Kameel Premhid considers the arguments for judging Thandile Sunduza’s fashion sense at the State of the Nation Address last week. Some of the more amusing arguments have included: (a) that she was being criticised for her choice of fashion against an objective standard – not that she was female; and (b) that being an MP means she is expected to set an example and her choice, which was an allegedly poor one, made criticising her fair game. Kameel finds these both wanting.
Watch the video to see why you should participate in the online #endpatriarchy conference
Thorne Godinho tackles the usefulness (or not) of moral outrage.
Dudumalingani Mqombothi examines the daily patterns of the harassment of women on South African trains and wonders how a person should feel about it.
Sarah Haken takes on the IOL article that states “‘Cape women lousy at housework” based on a study.
Joy Niemack tackles sexist objectication in sports: “Roxy Pro has gotten people talking, but for all the wrong reasons. The ASP World Surfing tour posted their 1.47 minute promo video of one of their female surfers getting ready to take on the ways. And when I say ‘getting ready’ I really mean watching her wake up, get dressed and arriving at the beach. It includes all of 20 seconds of surfing.”
Amy Jephta discusses the need to identify and own feminism for women and men. “: feminism isn’t absolute. There are no rules. You don’t have to subscribe to the academics, believe in all the politics, follow the propaganda, burn your bra, or be angry all the time. You don’t have to hate men, rant every chance you get, or not like pink dresses and lipstick. You can shape feminism into what you need to it be; it’s flexible, you can adopt it and own it and make it yours. All you have to do is keep asking questions. To paraphrase the cliché: feminism is the radical notion that women are people. Believe that. Call yourself a feminist today.”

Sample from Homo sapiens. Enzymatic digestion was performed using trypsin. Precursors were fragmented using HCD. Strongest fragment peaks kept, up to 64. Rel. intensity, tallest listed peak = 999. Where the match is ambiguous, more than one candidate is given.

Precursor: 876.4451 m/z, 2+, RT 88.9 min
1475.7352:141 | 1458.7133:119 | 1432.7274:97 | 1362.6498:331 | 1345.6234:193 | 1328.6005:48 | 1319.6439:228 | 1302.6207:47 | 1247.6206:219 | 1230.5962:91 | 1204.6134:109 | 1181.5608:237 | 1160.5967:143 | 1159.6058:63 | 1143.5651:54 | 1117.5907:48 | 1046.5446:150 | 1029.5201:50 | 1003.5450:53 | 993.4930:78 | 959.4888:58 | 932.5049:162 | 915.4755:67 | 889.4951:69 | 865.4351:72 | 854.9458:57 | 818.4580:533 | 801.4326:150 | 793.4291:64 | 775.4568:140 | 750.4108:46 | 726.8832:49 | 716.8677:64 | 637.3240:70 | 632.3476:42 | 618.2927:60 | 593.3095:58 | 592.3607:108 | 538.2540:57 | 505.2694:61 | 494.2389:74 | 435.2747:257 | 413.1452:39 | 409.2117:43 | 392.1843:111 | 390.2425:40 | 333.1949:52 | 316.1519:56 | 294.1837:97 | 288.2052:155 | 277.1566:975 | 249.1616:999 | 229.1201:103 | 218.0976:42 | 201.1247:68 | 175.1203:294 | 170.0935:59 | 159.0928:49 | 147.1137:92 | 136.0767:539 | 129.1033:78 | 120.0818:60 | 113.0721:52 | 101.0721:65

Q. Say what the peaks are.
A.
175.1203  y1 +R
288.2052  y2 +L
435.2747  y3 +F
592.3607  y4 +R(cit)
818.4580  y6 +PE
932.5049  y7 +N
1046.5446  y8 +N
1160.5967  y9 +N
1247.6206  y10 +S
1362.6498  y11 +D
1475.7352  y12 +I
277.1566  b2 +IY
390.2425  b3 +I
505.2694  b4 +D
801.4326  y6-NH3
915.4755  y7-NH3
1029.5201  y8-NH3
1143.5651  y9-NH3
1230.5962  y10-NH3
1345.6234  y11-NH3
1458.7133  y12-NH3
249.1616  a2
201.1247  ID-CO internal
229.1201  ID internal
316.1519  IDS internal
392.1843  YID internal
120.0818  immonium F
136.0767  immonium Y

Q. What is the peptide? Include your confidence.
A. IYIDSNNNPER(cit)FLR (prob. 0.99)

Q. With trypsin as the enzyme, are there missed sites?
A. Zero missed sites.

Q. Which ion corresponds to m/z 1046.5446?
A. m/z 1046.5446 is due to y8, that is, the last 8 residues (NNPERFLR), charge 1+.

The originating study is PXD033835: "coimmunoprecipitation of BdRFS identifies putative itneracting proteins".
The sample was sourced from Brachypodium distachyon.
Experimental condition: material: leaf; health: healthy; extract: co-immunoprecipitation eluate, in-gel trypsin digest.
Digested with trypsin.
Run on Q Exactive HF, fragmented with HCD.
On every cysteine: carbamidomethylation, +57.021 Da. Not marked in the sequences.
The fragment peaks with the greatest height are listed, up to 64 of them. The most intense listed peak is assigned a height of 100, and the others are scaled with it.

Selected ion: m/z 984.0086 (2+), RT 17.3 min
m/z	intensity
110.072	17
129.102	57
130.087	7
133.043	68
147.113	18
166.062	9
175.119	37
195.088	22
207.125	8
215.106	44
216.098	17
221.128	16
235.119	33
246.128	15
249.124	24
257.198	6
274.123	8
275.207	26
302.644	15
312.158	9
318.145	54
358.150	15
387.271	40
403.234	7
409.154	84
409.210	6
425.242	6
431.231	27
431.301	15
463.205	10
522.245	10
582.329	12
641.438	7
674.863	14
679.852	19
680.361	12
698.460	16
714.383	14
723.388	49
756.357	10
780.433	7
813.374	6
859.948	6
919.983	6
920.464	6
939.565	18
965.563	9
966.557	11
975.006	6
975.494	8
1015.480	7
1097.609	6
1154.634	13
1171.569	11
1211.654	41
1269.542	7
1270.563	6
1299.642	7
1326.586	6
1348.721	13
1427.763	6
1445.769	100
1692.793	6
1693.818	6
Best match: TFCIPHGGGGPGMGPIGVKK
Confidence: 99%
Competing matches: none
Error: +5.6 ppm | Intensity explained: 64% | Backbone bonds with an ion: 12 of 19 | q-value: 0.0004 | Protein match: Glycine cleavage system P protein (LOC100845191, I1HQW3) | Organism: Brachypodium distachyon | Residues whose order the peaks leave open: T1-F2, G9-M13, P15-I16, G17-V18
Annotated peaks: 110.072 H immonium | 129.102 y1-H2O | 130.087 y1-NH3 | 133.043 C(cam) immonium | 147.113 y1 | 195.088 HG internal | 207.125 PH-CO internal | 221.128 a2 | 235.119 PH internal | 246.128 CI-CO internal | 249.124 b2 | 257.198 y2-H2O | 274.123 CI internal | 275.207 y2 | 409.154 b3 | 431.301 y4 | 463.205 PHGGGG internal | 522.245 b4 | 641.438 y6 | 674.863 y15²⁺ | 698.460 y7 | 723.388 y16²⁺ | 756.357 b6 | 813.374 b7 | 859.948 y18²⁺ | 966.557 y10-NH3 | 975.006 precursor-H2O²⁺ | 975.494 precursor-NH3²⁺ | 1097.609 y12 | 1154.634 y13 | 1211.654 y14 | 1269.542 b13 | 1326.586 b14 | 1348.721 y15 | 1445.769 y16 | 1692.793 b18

Lizl Morden gives a range of examples of how sexist the South African advertising world remains, and celebrates a few ads that are getting it right.
A letter to Parliamentarians asking them to do their jobs, and stop policing the activities of women in Parliament under the guise of respect. The piece is written in three languages, because using English limits the articulation of feminism in indigenous languages.